I recommend a book that's somewhat about a mislaid molar of the historical Buddha. A mislaid molar, a tooth, found and duly deemed a dusty dentine relic, so much so that an actual Temple was built over its final resting place. All the bones of St. Stephen (ample enough to reconstruct him several times over, according to Mark Twain) never met such an impressive fate in all of the cathedrals of Europe.
Here's a nutshell review of my favorite book of the year: Buddha's Tooth.
The narrator and author, U. C. Fate, begins what he calls 'a magical mythos tour' at the Temple of the Tooth in Sri Lanka, where, shortly after arriving, he is beaten to a ruddy pulp by an angry mob.
He awakes to find he's in possession of a God consciousness that easily collapses time and faith systems, permitting him to travel (with Dante and Virgil, no less) on an excursion that encounters ancient Greeks, tribal American Indians, modern Rock-n-Rollers, Catholic conquistadors, Mormons, and, perhaps most importantly, the original owner of Buddha's tooth: Buddha himself.
The book is an interfaith pilgrimage with both Eastern and Western religious ideas and a nod to atheists and humanists along the way. It's partly a philosophic critique of religious history, partly a biography of Buddha, partly a screenplay, partly poetry, and partly impartial partisanship.
The whole of it is porous to genre.
There's a conspicuous display of the author's erudition on many religious traditions and even on popular culture; plainly, decades of reading support this text. The knowledge proffered is jarring, and the writing flies and flows like the Kano River waterfalls. This is not beach reading. You have to attend to it.
To crown all, the story is absolutely hilarious in parts, offering both the horselaugh of the sports bar and a deeply funny, surgically tooled, crystalliferous wit, sharp at the point and sides. The humor is VERY satisfying.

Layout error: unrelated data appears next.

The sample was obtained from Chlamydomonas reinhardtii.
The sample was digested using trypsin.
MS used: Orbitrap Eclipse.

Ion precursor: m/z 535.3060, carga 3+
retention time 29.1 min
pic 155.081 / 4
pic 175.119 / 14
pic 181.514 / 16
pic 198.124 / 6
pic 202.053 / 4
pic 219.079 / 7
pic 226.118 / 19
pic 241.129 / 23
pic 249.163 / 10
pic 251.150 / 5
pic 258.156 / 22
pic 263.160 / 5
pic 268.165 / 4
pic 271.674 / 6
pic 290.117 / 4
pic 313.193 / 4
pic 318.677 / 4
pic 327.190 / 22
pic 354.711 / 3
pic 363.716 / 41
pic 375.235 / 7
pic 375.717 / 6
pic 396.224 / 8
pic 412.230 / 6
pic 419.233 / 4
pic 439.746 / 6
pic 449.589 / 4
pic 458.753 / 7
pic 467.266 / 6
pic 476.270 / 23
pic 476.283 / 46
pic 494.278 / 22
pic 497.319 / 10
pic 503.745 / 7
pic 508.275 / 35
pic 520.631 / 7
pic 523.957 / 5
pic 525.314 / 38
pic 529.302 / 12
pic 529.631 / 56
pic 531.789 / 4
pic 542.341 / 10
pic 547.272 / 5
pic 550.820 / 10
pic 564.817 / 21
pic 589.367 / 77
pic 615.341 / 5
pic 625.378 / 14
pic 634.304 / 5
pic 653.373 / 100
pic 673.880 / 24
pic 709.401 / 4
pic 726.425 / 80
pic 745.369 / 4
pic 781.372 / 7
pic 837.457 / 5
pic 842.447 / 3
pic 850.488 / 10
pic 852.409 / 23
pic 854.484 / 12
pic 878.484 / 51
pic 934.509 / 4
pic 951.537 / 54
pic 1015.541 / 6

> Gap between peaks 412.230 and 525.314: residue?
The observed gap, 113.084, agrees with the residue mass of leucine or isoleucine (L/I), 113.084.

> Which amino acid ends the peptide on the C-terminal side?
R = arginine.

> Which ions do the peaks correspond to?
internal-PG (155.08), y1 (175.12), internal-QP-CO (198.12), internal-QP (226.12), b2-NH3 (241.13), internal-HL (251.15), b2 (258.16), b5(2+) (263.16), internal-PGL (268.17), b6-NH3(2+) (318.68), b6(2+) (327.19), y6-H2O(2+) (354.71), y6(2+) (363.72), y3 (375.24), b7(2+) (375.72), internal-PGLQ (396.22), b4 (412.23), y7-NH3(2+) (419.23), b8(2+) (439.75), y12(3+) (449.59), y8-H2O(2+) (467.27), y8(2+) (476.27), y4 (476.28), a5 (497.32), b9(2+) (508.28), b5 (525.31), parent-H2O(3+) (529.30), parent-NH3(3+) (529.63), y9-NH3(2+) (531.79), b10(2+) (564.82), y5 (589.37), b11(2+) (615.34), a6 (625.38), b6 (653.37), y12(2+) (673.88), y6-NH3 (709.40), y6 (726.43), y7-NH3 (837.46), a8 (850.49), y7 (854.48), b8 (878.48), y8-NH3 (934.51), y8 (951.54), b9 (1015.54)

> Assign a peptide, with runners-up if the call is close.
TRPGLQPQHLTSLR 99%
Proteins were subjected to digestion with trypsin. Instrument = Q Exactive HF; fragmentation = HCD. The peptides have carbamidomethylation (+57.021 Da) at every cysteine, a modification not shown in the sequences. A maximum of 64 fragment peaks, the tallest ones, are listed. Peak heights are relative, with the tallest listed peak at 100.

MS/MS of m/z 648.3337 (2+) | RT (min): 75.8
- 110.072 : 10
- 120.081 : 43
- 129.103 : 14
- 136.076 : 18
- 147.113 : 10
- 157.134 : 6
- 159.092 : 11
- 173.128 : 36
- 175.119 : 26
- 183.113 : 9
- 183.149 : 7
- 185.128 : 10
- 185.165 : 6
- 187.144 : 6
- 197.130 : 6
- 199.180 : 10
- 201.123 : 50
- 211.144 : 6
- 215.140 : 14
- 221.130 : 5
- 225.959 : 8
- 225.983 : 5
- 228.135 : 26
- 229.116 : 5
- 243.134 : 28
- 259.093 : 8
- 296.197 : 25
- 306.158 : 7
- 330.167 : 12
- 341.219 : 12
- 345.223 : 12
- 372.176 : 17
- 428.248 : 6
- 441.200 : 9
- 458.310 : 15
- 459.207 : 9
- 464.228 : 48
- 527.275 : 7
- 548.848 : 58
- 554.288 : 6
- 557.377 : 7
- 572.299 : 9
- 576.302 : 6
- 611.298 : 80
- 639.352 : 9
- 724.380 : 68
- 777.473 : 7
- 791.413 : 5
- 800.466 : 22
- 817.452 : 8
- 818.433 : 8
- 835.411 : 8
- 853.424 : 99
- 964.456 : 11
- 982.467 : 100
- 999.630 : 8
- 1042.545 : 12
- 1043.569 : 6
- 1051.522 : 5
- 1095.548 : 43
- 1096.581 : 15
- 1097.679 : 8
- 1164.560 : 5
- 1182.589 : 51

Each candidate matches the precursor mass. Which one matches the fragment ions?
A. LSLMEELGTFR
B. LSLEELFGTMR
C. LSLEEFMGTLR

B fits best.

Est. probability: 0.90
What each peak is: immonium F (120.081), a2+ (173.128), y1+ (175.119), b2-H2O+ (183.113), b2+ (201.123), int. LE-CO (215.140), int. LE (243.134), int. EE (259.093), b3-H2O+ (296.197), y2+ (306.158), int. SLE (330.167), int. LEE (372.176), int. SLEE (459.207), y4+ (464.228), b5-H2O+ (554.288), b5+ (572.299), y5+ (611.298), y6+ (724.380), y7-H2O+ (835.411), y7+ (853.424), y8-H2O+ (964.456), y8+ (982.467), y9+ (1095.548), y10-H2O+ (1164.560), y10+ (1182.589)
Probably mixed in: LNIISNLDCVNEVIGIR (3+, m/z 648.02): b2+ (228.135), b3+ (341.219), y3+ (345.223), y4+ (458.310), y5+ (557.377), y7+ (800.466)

There is something about this book that is so far out that it's on the rim of the edge of the fringe of the verge of the border of the future of understanding about religion.
It's a cliché to say someone is ahead of his time, and, really, the phrase is probably inaccurate every time it's used. It is impossible to think thoughts before their time, and no one could ever cogitate a twenty-third-century idea as a resident of the twenty-first.
Yet this book, this book, even as it's written in the twenty-first century, feels like a Zen and the Art of Motorcycle Maintenance made in, and made for, the twenty-third century.
Were it possible for a book to be ahead of its time, this is the book.
Mr. Fate has provided The Signal for a new trajectory in freewheeling, learned writing on religion. I would call it Theo-Theatrics. Its dramedy does not offend, though it certainly bends the viewer's sensibility a half inch shy of snapping.
It's a volume for every thinker on religion.
Read it twice and ponder it in every third thought for forty days afterwards.